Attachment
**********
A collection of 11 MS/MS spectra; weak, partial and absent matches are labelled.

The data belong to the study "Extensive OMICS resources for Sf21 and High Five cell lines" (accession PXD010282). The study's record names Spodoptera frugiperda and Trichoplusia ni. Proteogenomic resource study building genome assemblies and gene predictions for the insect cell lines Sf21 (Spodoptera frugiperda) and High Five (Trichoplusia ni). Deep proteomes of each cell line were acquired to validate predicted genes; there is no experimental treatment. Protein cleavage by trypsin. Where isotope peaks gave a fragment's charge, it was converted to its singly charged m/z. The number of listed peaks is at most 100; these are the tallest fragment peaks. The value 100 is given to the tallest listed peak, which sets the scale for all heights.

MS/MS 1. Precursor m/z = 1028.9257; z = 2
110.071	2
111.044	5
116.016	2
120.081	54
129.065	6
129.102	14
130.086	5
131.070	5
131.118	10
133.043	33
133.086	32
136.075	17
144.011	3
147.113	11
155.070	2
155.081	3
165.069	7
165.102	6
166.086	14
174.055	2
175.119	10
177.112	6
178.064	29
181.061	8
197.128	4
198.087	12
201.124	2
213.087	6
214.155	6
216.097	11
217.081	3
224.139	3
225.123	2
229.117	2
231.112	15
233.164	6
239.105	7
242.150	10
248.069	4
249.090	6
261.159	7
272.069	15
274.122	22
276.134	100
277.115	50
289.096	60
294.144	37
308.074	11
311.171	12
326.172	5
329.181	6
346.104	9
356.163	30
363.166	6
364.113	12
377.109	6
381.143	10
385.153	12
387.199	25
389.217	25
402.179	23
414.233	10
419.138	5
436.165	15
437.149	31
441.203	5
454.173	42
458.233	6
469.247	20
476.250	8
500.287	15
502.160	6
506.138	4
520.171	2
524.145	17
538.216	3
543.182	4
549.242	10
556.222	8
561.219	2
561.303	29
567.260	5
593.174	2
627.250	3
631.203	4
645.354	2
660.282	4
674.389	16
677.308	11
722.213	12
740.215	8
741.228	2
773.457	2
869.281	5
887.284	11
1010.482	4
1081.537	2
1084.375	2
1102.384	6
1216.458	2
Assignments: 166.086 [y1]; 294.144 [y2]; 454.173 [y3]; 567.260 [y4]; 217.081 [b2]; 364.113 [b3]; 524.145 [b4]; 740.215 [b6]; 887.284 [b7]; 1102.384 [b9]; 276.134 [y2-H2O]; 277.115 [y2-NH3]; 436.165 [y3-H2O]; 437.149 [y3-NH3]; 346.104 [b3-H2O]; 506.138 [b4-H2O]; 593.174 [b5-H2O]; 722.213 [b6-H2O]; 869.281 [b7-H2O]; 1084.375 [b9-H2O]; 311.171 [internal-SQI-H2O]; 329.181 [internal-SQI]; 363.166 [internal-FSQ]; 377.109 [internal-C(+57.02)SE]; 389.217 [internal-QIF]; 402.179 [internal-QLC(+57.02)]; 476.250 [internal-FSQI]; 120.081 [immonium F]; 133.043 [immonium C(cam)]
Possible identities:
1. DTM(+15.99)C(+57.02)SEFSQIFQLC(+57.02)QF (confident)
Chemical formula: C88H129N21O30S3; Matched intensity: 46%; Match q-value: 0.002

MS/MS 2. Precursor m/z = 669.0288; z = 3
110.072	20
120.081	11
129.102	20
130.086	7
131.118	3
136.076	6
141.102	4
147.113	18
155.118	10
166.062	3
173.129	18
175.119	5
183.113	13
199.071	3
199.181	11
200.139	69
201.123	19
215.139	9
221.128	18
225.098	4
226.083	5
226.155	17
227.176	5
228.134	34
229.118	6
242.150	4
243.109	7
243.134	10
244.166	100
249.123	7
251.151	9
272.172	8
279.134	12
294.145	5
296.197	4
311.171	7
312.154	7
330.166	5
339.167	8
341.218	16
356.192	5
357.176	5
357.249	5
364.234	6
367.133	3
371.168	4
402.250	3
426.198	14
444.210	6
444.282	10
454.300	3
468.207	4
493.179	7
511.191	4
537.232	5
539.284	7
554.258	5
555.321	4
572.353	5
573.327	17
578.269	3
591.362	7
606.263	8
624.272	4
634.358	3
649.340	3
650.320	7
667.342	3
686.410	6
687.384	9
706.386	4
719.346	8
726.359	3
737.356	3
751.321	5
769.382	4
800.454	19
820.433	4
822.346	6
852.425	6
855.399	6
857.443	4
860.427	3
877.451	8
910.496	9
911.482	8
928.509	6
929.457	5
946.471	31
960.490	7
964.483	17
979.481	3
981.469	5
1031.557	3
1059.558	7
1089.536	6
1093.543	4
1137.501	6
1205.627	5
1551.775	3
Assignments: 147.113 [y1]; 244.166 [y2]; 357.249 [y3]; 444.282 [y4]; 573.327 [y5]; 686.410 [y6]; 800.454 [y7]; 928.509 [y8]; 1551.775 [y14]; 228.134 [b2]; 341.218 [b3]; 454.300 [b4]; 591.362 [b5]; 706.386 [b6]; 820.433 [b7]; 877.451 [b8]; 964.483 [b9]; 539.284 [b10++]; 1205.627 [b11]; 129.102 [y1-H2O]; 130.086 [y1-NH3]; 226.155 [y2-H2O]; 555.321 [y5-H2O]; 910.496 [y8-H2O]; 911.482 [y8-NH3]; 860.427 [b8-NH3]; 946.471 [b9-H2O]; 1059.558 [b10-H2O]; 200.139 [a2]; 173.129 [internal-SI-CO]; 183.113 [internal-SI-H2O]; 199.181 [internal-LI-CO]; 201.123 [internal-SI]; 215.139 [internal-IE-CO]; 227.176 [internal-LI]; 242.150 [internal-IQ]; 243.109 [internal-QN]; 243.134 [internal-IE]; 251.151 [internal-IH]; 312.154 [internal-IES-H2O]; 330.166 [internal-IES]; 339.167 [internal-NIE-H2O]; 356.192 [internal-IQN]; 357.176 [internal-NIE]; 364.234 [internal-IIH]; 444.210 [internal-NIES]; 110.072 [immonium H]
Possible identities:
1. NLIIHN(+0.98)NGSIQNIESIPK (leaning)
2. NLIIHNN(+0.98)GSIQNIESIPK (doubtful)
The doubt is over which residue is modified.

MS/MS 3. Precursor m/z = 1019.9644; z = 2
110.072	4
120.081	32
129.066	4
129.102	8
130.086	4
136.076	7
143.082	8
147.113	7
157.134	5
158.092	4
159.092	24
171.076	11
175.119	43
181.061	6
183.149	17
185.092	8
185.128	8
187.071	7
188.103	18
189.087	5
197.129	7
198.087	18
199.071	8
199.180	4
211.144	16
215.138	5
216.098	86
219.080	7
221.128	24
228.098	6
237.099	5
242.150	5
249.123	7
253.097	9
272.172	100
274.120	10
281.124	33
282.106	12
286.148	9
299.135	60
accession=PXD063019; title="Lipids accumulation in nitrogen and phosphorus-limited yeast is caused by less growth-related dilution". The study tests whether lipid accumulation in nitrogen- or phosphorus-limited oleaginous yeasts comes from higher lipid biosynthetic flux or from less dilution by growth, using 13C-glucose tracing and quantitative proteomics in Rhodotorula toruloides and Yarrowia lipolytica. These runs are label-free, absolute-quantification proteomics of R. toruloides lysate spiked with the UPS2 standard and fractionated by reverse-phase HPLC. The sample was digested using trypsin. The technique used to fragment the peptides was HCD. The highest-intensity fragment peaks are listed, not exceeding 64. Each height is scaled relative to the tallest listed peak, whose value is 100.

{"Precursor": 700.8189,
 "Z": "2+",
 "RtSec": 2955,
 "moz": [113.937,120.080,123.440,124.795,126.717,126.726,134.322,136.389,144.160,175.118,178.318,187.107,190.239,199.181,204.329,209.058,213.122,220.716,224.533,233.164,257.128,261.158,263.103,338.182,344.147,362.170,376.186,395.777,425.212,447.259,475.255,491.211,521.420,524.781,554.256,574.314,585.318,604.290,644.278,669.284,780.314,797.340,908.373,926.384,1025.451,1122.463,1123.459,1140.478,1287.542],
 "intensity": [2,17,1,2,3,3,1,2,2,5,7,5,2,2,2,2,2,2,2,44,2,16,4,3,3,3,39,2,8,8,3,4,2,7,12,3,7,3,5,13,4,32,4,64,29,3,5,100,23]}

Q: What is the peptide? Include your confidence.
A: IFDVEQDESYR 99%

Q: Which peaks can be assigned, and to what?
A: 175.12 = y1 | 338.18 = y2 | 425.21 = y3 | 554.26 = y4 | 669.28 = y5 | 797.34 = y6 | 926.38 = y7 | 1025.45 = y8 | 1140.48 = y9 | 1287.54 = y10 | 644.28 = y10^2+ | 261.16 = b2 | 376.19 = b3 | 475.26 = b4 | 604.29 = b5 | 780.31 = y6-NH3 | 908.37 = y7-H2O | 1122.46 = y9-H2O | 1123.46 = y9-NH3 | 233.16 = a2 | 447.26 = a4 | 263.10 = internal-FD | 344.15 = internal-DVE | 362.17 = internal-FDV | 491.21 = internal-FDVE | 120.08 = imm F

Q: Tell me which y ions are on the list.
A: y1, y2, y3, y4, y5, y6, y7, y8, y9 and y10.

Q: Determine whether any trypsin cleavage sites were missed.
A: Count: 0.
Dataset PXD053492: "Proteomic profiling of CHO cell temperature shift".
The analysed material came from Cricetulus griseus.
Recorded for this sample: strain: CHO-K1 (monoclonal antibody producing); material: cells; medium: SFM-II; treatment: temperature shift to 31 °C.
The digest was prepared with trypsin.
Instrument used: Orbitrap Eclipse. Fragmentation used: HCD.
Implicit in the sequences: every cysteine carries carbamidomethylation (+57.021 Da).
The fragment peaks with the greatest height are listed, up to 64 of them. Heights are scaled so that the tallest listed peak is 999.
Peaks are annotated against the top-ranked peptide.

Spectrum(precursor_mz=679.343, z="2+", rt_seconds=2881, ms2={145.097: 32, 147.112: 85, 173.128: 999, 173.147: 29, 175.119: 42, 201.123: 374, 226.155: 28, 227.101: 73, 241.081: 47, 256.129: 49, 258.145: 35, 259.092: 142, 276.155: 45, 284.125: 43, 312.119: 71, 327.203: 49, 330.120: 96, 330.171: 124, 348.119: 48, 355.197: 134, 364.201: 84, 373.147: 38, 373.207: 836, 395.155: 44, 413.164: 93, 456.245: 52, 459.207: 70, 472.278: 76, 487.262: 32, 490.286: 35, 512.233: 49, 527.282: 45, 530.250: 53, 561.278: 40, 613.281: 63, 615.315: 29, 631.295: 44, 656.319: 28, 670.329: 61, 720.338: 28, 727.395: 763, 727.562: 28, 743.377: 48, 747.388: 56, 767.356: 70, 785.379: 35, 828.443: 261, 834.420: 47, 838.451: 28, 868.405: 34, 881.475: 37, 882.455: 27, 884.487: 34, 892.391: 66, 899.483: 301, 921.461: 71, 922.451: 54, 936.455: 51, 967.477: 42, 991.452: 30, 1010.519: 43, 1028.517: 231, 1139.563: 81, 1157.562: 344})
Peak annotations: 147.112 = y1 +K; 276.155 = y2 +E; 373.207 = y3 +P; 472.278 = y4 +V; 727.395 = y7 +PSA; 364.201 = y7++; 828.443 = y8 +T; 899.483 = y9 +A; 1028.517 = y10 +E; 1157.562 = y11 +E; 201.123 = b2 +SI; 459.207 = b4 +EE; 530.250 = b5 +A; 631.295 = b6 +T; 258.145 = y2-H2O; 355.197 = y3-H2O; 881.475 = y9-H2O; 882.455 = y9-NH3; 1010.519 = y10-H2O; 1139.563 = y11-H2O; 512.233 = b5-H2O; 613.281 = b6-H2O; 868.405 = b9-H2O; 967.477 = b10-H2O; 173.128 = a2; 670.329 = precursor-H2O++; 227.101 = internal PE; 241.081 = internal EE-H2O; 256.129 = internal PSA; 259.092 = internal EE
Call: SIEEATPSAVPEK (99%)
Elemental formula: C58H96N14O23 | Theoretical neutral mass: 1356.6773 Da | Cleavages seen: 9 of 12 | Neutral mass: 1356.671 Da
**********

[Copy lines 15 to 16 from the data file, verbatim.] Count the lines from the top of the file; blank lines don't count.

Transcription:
136.075	17
144.011	3